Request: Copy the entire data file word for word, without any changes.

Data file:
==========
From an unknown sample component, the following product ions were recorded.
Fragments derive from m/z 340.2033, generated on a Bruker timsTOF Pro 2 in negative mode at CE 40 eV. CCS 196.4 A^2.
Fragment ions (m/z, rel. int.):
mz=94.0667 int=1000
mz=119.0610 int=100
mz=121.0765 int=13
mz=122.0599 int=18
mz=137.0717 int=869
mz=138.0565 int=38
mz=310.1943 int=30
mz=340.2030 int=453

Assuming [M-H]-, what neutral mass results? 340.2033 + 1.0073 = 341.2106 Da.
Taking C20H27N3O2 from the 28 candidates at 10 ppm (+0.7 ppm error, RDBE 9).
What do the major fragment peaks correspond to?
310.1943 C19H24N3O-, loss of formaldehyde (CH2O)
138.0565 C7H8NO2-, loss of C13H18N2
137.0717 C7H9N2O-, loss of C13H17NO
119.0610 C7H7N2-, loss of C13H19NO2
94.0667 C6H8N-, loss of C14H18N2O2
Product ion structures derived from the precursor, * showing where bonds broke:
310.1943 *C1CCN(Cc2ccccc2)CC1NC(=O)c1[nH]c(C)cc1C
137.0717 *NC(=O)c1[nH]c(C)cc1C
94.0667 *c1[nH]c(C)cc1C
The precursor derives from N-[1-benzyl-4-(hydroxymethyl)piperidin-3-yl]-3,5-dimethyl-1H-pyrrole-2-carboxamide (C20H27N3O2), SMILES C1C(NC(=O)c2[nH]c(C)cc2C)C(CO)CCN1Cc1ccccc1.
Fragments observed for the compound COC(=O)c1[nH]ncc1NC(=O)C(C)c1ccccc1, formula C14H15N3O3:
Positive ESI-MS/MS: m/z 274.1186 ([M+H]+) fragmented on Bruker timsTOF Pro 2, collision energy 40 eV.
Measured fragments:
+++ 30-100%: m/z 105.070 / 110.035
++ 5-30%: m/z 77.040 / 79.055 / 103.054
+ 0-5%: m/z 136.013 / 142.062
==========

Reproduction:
From an unknown sample component, the following product ions were recorded.
Fragments derive from m/z 340.2033, generated on a Bruker timsTOF Pro 2 in negative mode at CE 40 eV. CCS 196.4 A^2.
Fragment ions (m/z, rel. int.):
mz=94.0667 int=1000
mz=119.0610 int=100
mz=121.0765 int=13
mz=122.0599 int=18
mz=137.0717 int=869
mz=138.0565 int=38
mz=310.1943 int=30
mz=340.2030 int=453

Assuming [M-H]-, what neutral mass results? 340.2033 + 1.0073 = 341.2106 Da.
Taking C20H27N3O2 from the 28 candidates at 10 ppm (+0.7 ppm error, RDBE 9).
What do the major fragment peaks correspond to?
310.1943 C19H24N3O-, loss of formaldehyde (CH2O)
138.0565 C7H8NO2-, loss of C13H18N2
137.0717 C7H9N2O-, loss of C13H17NO
119.0610 C7H7N2-, loss of C13H19NO2
94.0667 C6H8N-, loss of C14H18N2O2
Product ion structures derived from the precursor, * showing where bonds broke:
310.1943 *C1CCN(Cc2ccccc2)CC1NC(=O)c1[nH]c(C)cc1C
137.0717 *NC(=O)c1[nH]c(C)cc1C
94.0667 *c1[nH]c(C)cc1C
The precursor derives from N-[1-benzyl-4-(hydroxymethyl)piperidin-3-yl]-3,5-dimethyl-1H-pyrrole-2-carboxamide (C20H27N3O2), SMILES C1C(NC(=O)c2[nH]c(C)cc2C)C(CO)CCN1Cc1ccccc1.
Fragments observed for the compound COC(=O)c1[nH]ncc1NC(=O)C(C)c1ccccc1, formula C14H15N3O3:
Positive ESI-MS/MS: m/z 274.1186 ([M+H]+) fragmented on Bruker timsTOF Pro 2, collision energy 40 eV.
Measured fragments:
+++ 30-100%: m/z 105.070 / 110.035
++ 5-30%: m/z 77.040 / 79.055 / 103.054
+ 0-5%: m/z 136.013 / 142.062